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  1. 1
    228492
    Peer Reviewed

    Population dynamics and consumer demand.

    Ketkar KW; Ketkar SL

    APPLIED ECONOMICS. 1987 Nov; 19(11):1,483-95.

    The authors analyze the effects on consumption in the United States of 11 demographic variables, including "regional location and the urban/rural base of the household, its age, size, race, sex and marital characteristics, and the education and the employment status of the household head and the spouse." Data are from the 1972-1973 Consumer Expenditure Survey. The expenditure functions are first specified, followed by descriptions of the data sources and the empirical estimates of expenditure functions for various items of consumption spending. (EXCERPT)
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  2. 2
    045477

    [Demographic variables in neoclassical growth models] Demographische Variablen in neoklassischen Wachstumsmodellen.

    Schmale H

    Bochum, Germany, Federal Republic of, N. Brockmeyer, 1987. 285 p. (Contributions to Quantitative Economics/Beitrage zur Quantitativen Okonomie Vol. 10)

    A comparative dynamic analysis of the relationships between demographic and economic development is provided using neoclassical growth and stable population models. The influence of fertility on population growth rates, age structure, and the economic system is examined. Specifically, the author investigates the influence of population growth on the quality and quantity of the supply of labor, discusses the relationship between trends in productivity and population growth, and tries to determine the impact of demographic variables on consumer and capital goods production. The influence of population growth on the distribution of labor and capital is also discussed. The focus is on economics at the national level.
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  3. 3
    030846

    National Institute on Aging macroeconomic-demographic model

    United States. National Institutes of Health [NIH]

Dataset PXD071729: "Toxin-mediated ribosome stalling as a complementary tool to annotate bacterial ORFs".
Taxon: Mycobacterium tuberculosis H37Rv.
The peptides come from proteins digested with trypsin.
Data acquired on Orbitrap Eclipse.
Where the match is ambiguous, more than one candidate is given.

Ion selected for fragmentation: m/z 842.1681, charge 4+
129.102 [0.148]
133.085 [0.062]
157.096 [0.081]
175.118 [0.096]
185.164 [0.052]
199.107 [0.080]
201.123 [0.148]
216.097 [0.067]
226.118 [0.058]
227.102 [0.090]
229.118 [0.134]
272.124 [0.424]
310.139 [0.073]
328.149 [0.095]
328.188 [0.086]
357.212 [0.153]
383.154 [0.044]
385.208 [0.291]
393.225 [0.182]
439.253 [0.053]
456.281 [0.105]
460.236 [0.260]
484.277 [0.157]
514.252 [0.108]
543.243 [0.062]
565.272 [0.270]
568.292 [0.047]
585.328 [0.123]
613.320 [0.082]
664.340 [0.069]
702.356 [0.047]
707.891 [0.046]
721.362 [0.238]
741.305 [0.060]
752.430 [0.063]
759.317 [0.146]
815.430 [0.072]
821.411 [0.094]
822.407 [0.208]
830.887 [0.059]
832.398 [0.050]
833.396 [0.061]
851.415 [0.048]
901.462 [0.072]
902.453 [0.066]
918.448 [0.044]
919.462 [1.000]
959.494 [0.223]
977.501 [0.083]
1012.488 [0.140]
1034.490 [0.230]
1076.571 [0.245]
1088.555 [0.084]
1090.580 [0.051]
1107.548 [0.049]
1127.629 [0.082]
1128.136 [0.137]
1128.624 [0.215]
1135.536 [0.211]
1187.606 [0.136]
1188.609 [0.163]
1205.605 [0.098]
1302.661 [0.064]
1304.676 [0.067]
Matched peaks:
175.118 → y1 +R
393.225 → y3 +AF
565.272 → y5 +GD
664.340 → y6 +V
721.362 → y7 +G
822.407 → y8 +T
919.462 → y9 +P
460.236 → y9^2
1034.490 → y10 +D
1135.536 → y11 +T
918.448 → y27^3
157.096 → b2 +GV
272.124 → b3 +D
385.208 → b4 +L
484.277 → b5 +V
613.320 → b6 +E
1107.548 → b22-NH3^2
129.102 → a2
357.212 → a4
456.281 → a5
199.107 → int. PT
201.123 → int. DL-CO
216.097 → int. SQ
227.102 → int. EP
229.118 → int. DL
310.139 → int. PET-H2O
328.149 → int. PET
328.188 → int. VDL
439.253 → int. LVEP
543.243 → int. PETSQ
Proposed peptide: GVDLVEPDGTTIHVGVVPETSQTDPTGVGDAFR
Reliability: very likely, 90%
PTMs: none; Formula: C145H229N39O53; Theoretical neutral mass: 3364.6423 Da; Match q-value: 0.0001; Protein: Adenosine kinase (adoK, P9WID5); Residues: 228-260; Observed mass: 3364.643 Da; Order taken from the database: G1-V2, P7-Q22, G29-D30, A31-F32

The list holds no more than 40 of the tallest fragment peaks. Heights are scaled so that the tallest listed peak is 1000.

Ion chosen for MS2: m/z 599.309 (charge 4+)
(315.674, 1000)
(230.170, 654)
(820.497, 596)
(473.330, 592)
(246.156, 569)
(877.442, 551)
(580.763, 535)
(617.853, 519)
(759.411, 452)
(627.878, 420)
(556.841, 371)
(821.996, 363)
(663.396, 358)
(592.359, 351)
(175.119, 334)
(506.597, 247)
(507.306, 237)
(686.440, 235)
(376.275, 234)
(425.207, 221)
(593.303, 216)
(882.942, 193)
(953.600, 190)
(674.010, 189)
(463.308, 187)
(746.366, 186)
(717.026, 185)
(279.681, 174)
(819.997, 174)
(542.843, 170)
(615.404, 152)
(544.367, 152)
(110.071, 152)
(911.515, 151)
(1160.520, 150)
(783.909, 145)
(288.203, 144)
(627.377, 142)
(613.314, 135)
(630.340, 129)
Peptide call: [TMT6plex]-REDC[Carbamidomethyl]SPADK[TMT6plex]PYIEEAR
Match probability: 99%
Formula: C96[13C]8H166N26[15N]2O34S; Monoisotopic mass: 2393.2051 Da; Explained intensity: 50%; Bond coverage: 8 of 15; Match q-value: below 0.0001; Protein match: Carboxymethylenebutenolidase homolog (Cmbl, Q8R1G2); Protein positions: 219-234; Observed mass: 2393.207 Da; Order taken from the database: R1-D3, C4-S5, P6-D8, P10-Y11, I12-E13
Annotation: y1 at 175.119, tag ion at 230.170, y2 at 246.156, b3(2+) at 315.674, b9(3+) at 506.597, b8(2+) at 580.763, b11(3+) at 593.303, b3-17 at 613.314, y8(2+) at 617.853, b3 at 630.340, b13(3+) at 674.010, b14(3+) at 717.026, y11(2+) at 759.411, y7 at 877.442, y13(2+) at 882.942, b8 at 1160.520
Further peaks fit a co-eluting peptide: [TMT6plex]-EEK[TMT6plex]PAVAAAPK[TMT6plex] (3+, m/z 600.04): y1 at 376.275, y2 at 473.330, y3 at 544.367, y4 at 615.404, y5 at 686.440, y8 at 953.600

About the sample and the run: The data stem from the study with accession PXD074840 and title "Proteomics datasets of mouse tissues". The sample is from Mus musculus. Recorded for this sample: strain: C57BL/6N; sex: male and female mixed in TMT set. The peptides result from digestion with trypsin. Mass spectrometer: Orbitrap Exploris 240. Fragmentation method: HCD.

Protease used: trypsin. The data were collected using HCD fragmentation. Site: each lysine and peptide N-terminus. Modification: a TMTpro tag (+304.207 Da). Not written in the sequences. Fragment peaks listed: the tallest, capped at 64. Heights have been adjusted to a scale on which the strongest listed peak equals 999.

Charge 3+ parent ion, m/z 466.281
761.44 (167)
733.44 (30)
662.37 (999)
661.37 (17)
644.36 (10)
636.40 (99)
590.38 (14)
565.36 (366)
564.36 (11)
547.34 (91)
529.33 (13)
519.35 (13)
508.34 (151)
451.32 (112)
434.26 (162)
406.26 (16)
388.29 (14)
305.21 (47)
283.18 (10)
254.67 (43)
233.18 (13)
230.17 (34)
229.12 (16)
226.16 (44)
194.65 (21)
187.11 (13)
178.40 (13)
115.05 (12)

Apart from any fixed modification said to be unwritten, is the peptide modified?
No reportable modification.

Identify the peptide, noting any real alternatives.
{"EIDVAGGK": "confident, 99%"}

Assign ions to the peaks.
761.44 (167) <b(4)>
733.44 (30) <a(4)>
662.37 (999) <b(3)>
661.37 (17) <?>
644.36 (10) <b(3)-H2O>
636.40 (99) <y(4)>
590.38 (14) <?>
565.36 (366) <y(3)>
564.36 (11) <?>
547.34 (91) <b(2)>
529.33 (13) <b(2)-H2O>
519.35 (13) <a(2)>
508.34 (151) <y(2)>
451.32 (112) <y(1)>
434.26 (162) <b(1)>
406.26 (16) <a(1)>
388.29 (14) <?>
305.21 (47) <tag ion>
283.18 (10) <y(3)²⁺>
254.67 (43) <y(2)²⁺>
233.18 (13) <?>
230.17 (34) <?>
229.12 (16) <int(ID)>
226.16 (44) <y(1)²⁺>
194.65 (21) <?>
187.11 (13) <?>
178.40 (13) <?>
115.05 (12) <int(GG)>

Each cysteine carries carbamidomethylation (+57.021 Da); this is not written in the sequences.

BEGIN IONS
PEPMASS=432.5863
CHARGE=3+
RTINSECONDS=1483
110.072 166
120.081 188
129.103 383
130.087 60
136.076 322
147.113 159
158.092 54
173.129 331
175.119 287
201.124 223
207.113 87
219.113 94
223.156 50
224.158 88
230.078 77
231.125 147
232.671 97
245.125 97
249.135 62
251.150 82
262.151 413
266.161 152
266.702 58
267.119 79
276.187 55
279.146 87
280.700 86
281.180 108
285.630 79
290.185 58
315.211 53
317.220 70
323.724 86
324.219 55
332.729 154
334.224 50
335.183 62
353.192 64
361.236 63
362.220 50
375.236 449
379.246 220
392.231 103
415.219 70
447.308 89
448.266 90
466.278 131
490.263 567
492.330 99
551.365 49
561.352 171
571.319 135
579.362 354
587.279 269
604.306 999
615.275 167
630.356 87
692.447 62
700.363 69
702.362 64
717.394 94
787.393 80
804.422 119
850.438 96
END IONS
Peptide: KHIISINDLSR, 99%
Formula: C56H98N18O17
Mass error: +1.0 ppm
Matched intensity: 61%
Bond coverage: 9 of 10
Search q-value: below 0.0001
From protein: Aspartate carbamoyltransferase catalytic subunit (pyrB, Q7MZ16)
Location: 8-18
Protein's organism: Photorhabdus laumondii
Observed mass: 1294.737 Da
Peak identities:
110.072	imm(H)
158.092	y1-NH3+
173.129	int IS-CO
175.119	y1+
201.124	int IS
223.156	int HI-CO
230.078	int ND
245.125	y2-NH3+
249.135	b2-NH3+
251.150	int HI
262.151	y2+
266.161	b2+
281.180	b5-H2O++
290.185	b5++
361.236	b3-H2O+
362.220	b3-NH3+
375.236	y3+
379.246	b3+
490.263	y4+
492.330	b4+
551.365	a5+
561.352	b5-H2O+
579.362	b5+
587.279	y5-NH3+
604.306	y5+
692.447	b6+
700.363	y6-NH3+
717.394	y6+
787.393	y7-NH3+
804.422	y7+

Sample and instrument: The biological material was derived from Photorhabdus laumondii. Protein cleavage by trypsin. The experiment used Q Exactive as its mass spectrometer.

Bethesda, Md, United States. National Institutes of Health [NIH], 1984. x, 146 p.

    This monograph describes the initial version of the longterm macroeconomic demographic model of the US economy which was developed for the National Institute of Aging (NIA) to investigate the effects of demographic aging on the income level of the elderly as well as on productivity, consumption, savings, and investment. Important features of the model design included the use of large amounts of demographic information, explicit representation of the process of economic growth, the use of a general equilibrium framework, representation of the structural features of the major pension systems, and a comprehensive, integrated approach. The macroeconomic demographic model is composed of a core macroeconomic and demographic modelling system and 5 peripheral models that depict the operation and behavior of the major components of the retirement income system. The core model has 3 major parts: a population projection system, a macroeconmic growth model, and a labor market model. The population model replicates US Census Bureau population projection methodology to project total US population by age and sex for each year from 1970 through 2055. The longterm econometric forecasting model which depicts formulation of working, spending, and savings plans by households and production, investment, and employment plans by businesses, as well as projecting demand for and supply of goods and services. The labor market model depicts the demand for labor, the supply of labor measured in total annual manhours worked for each of 22 age-sex groups, and the simultaneous determination of labor and capital services input along with compensation, output, and employment. The 5 major elements of the retirement income system that are modelled are the Social Security system, the private pension system, the public employee retirement system, the Supplemental Security Income system, and the Medicare system. At the start of each simulation year, the population model forecasts the new size and composition of the population. The macroeconomic growth model and labor market model use the figures to project levels of aggregate economic activity and labor market outputs for the 22 different age-sex cohorts. These projections are inputs into the simulation of each of the 3 pension system models and 2 transfer income models. 1 chapter of the report describes in nontechnical terms each of the 3 core and 5 peripheral models while the final chapter presents the base case simulation and validation of the model from 1970 to 1979. A series of appendices present the equations of each of the 5 principal models and also discuss new analyses completed in the course of model development.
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